Stuffed Animals Bring Joy to Patients

Web Editor and Feature Writer

TICKLED PINK: John Catrett surrounds himself with some of the stuffed animals that have been donated to AllCare Hospice.

KELSY L. TAYLOR for GTR Newspapers

AllCare Hospice Chaplain John Catrett has discovered a new way to better connect with patients. On daily visits throughout Green Country, Catrett greets patients with stuffed animals.

Catrett has been in pastoral ministry for 40 years and is familiar with the various types of therapies that are available to patients. Catrett warmly refers to bringing patients stuffed animals as “stuffed animal therapy.” This therapy is set apart from the others because its purpose is not to treat an illness but to bring smiles and laughs to patients.

AllCare Hospice provides care and services for patients who are facing terminal illnesses. “We treat the whole person who is going through a broad spectrum of feelings and fears. Hospice strives to meet the physical, emotional, social and spiritual needs of the patient as well as the needs of the family,” Catrett adds.

Chaplains are not always welcomed with open arms by patients. With the worry that patients are experiencing they just don’t want a visit. “They believe chaplains represent God’s love to people, and they are struggling with the thoughts of why a loving God would allow them to be going though such difficult circumstances. That’s where stuffed animal therapy really helps out. The cute little soft figures can give the patient and the chaplain a connecting point of warmth, comfort and sometimes hilarity depending upon which animal is brought,” mentions Catrett.

Catrett remembers a lot of touching stories about patients who he has visited through the years including one about a lady that loved birds. “On my first visit I picked up a stuffed blue jay to give to her, not knowing her love for birds.” Catrett decided to bring her a different kind of bird each time he visited her. “She loved them all, but her two favorites were an ostrich and a bat. This lady had some issues that were robbing her of her peace and joy. After 5 months of bringing her birds and praying with her, she began to open up and share her deep emotions.”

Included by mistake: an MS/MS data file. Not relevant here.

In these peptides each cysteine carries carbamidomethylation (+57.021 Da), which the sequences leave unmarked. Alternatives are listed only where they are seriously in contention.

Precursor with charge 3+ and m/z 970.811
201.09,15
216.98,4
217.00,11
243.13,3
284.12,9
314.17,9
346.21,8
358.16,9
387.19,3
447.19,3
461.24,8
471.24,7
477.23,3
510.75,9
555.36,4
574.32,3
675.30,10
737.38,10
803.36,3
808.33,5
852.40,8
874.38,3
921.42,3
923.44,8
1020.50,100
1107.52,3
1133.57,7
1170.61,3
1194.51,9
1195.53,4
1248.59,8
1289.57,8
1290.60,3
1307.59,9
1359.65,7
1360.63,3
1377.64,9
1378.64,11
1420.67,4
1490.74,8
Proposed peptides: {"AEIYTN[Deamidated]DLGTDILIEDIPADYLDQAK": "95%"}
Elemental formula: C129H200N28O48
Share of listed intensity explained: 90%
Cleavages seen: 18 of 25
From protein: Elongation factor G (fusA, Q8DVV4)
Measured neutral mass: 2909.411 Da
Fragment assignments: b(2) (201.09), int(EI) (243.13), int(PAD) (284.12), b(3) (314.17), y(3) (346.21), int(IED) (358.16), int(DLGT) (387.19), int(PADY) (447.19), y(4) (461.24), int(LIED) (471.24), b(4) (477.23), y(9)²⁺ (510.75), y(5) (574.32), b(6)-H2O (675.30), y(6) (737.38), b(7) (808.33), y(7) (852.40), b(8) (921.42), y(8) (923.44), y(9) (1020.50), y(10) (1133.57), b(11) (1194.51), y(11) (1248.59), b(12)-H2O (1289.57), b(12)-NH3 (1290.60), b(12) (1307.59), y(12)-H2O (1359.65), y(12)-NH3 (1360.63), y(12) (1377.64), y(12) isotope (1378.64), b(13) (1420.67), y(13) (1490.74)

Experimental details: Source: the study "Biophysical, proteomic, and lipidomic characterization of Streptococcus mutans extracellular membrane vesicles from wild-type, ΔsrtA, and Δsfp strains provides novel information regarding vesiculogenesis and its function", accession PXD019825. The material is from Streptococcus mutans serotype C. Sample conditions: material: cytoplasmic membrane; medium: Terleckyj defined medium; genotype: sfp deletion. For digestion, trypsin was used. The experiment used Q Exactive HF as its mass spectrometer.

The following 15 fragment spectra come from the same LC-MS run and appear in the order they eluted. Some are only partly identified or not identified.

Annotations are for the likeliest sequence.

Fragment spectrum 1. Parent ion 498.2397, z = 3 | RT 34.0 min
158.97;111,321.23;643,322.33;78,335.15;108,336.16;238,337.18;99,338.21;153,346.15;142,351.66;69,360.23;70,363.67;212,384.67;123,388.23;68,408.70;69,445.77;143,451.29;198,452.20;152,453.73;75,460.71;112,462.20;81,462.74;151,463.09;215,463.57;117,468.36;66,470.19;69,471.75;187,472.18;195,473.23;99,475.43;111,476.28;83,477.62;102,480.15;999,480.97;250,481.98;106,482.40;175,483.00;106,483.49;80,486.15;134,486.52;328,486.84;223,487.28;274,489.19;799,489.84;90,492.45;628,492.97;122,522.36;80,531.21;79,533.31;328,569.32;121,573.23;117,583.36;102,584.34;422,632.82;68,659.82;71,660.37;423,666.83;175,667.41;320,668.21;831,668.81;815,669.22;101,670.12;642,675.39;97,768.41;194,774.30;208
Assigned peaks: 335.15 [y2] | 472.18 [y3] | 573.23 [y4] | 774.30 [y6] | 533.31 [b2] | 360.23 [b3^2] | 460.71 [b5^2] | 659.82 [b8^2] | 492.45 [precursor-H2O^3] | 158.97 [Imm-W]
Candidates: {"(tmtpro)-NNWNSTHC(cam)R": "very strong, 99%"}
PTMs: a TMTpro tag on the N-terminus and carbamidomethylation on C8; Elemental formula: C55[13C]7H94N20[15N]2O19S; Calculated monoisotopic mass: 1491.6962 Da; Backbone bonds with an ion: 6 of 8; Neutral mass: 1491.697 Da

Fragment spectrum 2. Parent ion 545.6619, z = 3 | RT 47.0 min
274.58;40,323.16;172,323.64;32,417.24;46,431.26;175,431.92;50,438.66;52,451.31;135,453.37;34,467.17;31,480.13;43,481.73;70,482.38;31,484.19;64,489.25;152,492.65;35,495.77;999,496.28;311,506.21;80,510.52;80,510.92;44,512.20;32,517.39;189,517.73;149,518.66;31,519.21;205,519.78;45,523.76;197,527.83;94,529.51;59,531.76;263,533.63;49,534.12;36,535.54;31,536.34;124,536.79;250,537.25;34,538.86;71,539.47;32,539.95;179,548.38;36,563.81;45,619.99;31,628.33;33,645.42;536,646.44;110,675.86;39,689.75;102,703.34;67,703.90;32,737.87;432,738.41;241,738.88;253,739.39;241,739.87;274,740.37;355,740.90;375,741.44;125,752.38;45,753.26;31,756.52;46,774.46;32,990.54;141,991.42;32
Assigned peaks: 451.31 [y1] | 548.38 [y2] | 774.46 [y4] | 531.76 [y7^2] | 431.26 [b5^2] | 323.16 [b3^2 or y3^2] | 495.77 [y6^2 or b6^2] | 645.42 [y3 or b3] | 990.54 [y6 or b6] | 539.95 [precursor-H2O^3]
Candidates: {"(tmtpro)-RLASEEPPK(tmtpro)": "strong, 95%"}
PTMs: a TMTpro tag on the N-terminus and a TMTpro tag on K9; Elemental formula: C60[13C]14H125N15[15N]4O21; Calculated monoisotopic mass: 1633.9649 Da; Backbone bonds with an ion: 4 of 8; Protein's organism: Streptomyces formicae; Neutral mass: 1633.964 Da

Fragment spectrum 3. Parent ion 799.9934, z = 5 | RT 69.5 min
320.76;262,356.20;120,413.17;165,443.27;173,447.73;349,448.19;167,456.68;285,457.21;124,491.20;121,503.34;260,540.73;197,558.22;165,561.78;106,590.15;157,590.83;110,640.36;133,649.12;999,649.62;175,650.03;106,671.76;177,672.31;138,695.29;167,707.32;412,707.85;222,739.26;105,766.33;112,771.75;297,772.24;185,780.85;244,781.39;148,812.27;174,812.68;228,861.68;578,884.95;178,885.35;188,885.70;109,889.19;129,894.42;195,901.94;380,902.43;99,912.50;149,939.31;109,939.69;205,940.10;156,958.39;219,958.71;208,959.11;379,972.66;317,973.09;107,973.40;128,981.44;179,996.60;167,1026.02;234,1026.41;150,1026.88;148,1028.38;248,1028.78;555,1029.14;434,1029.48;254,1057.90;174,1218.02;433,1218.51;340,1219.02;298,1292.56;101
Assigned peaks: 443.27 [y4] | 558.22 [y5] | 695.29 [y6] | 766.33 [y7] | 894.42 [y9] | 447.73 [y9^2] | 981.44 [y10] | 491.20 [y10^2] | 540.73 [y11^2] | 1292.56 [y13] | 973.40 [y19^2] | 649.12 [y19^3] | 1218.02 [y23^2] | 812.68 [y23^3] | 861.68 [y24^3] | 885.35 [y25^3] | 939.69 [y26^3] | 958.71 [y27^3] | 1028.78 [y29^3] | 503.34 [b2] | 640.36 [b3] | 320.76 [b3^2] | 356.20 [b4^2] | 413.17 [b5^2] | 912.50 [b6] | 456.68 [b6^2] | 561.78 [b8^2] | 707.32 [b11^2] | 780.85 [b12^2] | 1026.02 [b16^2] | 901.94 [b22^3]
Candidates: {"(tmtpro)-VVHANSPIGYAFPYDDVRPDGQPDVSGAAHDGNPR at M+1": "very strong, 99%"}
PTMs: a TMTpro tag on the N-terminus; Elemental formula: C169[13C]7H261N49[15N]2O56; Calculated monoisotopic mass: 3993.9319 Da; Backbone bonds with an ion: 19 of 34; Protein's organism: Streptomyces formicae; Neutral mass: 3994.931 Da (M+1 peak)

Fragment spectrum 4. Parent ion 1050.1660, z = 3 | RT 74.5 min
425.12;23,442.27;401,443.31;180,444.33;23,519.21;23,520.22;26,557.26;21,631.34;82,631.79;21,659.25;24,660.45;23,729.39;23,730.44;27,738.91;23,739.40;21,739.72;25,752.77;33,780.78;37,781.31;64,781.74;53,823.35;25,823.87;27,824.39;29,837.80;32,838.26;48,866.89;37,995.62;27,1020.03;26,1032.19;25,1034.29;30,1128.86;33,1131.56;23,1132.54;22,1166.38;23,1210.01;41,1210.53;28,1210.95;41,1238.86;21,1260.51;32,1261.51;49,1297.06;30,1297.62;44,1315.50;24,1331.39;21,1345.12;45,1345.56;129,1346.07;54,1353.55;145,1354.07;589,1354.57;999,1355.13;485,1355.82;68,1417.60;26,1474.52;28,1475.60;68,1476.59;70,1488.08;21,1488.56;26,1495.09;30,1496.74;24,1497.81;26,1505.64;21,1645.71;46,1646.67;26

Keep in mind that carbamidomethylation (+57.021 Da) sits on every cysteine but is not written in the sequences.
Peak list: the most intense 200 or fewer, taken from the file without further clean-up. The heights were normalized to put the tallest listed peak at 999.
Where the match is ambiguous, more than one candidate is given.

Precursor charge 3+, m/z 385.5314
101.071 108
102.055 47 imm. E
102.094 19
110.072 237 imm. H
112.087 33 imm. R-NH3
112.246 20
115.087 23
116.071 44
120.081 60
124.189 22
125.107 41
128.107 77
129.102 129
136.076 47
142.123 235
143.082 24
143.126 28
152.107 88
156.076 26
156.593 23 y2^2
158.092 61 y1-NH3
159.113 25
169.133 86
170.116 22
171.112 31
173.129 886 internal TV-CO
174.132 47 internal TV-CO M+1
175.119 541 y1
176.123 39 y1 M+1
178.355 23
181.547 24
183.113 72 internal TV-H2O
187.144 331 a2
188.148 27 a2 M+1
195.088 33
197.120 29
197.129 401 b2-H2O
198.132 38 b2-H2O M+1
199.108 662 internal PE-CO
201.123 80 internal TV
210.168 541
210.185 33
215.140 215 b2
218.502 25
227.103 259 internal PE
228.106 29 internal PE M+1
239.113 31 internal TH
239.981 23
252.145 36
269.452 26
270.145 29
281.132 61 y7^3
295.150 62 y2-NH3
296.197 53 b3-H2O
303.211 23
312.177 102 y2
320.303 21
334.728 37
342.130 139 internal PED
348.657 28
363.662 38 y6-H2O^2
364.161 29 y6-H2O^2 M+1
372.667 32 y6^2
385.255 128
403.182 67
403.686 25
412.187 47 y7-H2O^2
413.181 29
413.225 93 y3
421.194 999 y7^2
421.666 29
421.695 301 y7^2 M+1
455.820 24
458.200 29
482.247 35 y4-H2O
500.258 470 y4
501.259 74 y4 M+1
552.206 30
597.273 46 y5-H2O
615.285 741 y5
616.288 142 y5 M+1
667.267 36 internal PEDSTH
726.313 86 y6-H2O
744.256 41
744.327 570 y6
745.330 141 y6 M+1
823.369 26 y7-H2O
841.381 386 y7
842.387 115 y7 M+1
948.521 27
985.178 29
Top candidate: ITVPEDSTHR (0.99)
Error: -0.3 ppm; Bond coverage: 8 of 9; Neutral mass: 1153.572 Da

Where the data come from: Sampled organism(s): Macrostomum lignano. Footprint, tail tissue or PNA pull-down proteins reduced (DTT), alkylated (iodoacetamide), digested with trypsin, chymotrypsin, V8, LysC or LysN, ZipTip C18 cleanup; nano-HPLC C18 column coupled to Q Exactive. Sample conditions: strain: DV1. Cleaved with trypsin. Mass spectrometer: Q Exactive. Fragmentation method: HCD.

All of the stuffed animals that Catrett takes to patients are donated to AllCare Hospice. Many of the donations come from collections that children created and would like to donate once they are grown. The fact that so many of the stuffed animals arrive on his doorstep means a lot to Catrett. The act of donating the stuffed animals ensures that someone out there will enjoy them as much as the child once had. “Most of the time they still have the tags on them,” notes Catrett.

Stuffed animals provide something very special to patients. A warm giggle and a story can quickly be the result of receiving one of them. “Since AllCare Hospice loved ones are declining in their physical health they need to be healthy in other important areas of their lives such as family, friends and their faith. Stuffed animals help to break down barriers and assist in building relationships with hurting people that need to be healthy in every way possible as they are in the final season of their lives.” Catrett believes that stuffed animals may not be classified as a valid therapy, but they are great tools. Sometimes the stuffed animals are just a fun element to a visit and “brings a ray of sunshine into an otherwise cloudy room,” adds Catrett.

For more information about All Care Hospice, please call (918) 665-7004 or visit

Updated 08-24-2009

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